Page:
Disciplines like psychology and economics often group subjective well-being data into different types. They refer to evaluation, experience and eudaimonicFootnote 7 measures. This chapter does the same to explore what these mean in practice, and how they are used or useful to understand specific aspects of the human experience, which is then used in evidence for policy-making. Again, specific examples of the contexts in which these sorts of data are collected and used reveal their limits, as well as contradictions in their use. We then focus on subjective well-being measures in the UK and the Office for National Statistics’ (ONS’ ) Measuring National Well-being Programme.

Looking at the invention of subjective well-being measures in the UK offers context behind the ubiquity of well-being measurement practices. Understanding the recent history behind, and breaking down the different ways of measuring a particular idea of well-being, is vital to appreciate the limitations of such projects. While the innovations and limitations of well-being data remain unaddressed, their positive contribution for society can never be fully realised. This chapter’s comprehensive survey and critical lens aim to offer tools to promote better understanding of subjective well-being and happiness data, their capacity to change culture and society, and the limits of their application in areas of social and cultural policy and practice.

Chapter 5 looks at Big Data, which is an enormous topic to try and cover in one chapter. ‘Getting a Sense of Big Data and Well-being’ asks many questions, beginning with: what do we even mean by the term?—how are data big? The amount of data on individuals that is now collected is quite simply mind-boggling. The International Data Corporation (IDC) predicts that by 2025, the total amount of digital data created worldwide will rise to 163 zettabytes (Coughlin 2018). That is 1021 (1,000,000,000,000,000,000,000 bytes) or one trillion gigabytes. The European Commission forecasted the European ‘data market’ to be worth as much as €106.8 billion by 2020 (Ram and Murgia 2019). We can therefore see that not only have the amounts of data increased, but their economic value has as well. It is, therefore, even harder to maintain that all uses of well-being data enable neutral decisions about how society is managed, when it is being called ‘the new oil’ (The Economist 2017).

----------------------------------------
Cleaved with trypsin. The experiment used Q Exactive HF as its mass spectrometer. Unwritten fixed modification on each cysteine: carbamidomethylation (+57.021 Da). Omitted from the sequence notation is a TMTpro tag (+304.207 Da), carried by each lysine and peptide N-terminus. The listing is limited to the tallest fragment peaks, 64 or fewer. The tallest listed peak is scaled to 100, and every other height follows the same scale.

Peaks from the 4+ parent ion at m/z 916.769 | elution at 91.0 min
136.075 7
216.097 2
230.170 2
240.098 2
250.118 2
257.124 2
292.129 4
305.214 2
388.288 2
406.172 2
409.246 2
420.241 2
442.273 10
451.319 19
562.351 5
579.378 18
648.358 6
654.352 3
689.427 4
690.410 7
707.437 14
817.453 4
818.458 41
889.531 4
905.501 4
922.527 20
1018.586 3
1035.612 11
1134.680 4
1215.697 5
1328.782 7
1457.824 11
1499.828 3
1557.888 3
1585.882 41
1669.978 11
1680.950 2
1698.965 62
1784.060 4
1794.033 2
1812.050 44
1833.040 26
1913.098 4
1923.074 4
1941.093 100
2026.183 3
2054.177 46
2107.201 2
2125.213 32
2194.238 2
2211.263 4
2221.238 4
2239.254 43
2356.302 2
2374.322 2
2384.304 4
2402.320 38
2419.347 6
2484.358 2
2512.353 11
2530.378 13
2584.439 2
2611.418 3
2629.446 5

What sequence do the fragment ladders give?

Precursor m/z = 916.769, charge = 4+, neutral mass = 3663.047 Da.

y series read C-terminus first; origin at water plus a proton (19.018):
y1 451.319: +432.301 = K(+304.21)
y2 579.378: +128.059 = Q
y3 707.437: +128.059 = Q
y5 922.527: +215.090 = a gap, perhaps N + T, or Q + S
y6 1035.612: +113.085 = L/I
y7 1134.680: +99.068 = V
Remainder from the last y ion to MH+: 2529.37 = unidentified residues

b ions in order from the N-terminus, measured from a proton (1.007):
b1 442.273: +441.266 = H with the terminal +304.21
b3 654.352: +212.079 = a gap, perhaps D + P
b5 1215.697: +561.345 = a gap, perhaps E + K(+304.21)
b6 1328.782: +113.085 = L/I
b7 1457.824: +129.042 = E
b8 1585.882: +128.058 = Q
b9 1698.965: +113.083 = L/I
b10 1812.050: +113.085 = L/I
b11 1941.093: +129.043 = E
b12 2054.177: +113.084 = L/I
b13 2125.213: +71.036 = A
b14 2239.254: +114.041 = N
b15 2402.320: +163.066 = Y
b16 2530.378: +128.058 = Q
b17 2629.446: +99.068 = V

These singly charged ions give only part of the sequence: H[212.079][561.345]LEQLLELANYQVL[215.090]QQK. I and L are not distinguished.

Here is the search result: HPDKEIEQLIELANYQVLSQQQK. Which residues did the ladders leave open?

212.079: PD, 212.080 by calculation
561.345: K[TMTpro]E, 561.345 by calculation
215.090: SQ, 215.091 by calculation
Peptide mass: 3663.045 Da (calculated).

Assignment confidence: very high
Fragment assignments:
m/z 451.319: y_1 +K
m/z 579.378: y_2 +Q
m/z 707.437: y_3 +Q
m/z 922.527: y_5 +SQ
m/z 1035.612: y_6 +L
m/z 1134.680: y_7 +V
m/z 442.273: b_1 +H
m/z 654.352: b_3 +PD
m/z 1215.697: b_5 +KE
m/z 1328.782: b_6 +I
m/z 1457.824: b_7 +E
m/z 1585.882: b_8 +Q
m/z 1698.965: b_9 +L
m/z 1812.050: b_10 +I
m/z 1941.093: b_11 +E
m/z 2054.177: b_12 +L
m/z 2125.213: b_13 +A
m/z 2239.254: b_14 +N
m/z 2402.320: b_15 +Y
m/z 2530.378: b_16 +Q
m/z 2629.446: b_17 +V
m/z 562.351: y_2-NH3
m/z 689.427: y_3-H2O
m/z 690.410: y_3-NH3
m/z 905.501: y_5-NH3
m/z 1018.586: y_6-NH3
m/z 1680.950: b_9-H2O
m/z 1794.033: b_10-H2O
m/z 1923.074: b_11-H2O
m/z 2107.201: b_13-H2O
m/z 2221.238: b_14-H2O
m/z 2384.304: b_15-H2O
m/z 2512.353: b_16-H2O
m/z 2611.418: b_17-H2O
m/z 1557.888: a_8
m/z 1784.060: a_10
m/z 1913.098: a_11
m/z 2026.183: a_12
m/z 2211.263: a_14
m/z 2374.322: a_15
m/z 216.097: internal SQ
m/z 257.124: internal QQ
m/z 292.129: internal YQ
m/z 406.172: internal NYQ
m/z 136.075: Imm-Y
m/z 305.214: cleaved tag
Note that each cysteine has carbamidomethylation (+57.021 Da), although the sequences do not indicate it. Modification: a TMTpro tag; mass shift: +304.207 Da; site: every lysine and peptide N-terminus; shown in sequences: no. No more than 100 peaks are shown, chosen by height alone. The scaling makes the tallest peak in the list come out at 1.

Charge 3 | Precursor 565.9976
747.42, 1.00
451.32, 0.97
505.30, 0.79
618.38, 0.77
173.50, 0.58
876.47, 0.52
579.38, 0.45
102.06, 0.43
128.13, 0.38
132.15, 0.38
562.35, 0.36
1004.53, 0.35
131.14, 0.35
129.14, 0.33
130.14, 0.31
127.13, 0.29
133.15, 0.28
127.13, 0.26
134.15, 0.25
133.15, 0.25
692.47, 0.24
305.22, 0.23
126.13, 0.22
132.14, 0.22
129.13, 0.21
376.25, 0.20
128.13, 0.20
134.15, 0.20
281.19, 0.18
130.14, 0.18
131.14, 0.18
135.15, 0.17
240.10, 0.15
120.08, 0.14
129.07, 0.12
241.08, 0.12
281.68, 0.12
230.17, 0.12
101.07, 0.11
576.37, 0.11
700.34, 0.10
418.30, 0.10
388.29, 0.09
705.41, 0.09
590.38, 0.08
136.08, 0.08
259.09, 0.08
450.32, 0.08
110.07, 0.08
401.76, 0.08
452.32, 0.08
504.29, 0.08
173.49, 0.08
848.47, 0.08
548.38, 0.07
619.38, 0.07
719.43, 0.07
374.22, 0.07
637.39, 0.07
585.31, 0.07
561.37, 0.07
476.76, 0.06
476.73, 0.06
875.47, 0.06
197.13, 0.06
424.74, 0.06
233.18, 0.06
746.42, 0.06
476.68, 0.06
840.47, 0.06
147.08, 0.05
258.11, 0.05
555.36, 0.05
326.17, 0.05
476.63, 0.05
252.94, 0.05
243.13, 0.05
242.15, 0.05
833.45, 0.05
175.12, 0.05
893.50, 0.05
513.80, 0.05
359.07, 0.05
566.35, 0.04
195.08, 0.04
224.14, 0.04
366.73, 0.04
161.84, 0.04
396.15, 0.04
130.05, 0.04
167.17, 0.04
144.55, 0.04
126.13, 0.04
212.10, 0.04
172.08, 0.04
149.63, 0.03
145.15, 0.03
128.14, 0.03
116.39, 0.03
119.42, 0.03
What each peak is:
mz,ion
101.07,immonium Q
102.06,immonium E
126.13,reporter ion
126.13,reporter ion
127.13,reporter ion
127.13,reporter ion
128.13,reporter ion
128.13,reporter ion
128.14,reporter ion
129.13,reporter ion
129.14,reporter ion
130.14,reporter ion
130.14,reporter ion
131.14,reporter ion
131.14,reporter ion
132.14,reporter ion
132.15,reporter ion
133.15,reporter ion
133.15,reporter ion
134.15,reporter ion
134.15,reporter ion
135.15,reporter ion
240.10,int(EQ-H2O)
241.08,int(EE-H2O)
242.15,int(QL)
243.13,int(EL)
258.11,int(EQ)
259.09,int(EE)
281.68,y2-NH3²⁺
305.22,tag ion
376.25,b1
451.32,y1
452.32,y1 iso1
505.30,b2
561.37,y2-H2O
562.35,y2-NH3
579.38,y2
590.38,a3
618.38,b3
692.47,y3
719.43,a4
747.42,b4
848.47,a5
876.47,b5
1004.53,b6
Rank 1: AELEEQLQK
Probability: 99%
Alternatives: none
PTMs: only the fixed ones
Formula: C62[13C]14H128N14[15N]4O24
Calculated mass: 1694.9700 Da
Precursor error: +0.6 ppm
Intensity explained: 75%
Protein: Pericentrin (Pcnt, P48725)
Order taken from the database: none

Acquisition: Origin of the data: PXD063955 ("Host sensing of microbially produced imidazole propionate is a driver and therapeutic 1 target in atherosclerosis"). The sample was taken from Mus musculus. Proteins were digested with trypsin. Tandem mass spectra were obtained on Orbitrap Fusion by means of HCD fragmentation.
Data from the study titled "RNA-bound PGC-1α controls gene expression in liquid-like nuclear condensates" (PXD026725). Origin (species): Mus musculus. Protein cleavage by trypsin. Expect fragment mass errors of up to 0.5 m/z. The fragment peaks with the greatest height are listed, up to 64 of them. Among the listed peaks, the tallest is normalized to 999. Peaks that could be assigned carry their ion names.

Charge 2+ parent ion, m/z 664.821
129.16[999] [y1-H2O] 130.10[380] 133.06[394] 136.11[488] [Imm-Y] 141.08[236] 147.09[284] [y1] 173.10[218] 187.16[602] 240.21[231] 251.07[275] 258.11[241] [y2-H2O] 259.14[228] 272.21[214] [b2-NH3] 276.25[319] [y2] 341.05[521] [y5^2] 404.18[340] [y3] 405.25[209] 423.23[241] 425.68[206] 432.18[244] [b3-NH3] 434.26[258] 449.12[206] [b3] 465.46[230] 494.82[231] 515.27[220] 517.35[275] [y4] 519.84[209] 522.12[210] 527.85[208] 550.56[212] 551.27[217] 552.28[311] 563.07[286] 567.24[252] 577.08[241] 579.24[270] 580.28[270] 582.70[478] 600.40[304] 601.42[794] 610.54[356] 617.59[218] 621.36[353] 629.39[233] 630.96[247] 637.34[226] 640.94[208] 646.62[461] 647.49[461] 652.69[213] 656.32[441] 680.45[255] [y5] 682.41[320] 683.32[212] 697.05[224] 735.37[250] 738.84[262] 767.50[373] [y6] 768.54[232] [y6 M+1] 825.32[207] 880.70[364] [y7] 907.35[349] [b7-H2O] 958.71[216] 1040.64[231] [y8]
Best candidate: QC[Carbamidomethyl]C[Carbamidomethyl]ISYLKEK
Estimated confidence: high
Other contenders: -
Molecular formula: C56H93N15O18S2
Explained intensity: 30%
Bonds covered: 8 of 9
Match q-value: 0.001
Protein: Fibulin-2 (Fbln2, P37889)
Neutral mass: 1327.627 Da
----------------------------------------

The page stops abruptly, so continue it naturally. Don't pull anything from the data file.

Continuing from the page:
We begin by asking the question: ‘What even is Big Data?’ We look at what the term means, as well as what Big Data are and what they can do, including how as soon as someone tries to define it, somehow that definition is not quite right. Emergent technologies from all walks of life are producing and collecting and analysing data about us as we move about the online and offline world. This means that more can be known about people—which we discover means that data are a double-edged sword for well-being.

Big Data are often attributed with much power—by those in favour of their use, and those who actively work to limit the negative possibilities of these new data and how they are used. The chapter demystifies Big Data by putting them into historical and a number of practical contexts. For example, smaller organisations, in the arts and social sector, use data mining in small, mundane and often unobtrusive ways (Kennedy 2016; Oman 2013). It is possible to use data in research like this in a way that is ethical and without much software skill or financial resource. We revisit a practical example of a manageable project I undertook to reanalyse Twitter data using a hashtag that was started by a Mass Observation projectFootnote 8 to understand what makes people happy. As a spoiler, there are many cats.

Mass Observation was a project originally established by an anthropologist, a poet and a filmmaker in 1937Footnote 9 who wanted to record everyday life in Britain. The project emerged at a time where there was a desire for more detail in data, and around the same time as social surveys were becoming more complex to understand more detail about people’s everyday lives, particularly around World War II. More data were wanted to understand quality of life and manage populations beyond the administrative data collected on mass-scale, like the census.